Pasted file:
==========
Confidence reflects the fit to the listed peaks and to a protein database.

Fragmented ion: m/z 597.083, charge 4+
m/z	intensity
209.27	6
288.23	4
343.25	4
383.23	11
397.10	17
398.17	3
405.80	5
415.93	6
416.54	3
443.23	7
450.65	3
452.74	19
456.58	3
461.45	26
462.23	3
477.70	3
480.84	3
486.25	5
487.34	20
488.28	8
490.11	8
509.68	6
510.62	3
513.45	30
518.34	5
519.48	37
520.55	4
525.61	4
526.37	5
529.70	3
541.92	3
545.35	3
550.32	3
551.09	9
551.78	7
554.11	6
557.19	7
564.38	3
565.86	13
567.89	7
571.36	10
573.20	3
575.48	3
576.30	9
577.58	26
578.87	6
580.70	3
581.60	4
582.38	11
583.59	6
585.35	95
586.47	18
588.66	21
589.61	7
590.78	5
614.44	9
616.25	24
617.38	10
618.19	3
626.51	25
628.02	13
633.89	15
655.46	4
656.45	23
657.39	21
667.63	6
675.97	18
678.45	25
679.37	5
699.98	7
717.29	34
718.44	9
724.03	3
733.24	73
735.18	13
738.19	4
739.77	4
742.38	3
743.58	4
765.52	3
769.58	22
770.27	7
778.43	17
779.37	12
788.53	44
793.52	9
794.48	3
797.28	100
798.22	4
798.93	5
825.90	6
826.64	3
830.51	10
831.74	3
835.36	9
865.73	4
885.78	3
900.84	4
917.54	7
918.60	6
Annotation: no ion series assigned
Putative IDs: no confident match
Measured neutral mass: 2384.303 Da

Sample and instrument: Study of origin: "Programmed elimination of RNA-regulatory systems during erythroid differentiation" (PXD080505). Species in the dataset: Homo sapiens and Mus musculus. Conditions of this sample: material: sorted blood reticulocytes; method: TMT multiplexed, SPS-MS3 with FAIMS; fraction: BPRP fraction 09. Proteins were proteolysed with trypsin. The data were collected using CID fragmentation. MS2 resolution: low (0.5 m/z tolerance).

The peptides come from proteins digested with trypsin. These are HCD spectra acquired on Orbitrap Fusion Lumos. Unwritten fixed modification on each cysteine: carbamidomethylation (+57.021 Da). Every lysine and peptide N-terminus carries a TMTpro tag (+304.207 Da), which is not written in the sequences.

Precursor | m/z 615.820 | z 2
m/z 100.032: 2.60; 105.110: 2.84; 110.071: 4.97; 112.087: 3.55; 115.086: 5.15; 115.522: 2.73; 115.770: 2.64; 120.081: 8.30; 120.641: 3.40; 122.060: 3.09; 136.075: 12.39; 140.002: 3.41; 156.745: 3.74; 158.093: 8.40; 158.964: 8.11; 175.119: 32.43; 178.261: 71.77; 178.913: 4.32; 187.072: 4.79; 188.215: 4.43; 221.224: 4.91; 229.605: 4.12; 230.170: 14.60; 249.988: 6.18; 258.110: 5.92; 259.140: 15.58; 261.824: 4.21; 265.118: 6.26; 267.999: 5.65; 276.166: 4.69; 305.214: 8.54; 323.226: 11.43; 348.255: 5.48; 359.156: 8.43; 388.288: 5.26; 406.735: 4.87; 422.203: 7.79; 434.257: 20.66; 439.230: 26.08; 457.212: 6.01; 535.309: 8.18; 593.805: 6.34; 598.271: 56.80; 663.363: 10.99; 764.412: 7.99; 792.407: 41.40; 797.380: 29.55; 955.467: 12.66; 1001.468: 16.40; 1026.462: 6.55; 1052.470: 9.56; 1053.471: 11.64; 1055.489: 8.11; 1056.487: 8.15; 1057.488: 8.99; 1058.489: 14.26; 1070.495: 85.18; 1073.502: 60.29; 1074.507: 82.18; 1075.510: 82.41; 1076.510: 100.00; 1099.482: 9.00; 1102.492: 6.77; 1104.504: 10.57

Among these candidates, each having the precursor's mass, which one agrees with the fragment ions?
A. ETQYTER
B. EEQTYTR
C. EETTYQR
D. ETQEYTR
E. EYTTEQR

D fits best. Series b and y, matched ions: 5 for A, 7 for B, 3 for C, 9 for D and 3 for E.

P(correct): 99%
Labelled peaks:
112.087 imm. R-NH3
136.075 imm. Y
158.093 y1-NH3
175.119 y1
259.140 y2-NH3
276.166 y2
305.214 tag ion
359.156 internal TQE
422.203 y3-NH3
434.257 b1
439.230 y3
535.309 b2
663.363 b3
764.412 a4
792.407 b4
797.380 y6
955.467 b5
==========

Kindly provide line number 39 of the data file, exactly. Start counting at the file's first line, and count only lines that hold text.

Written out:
554.11	6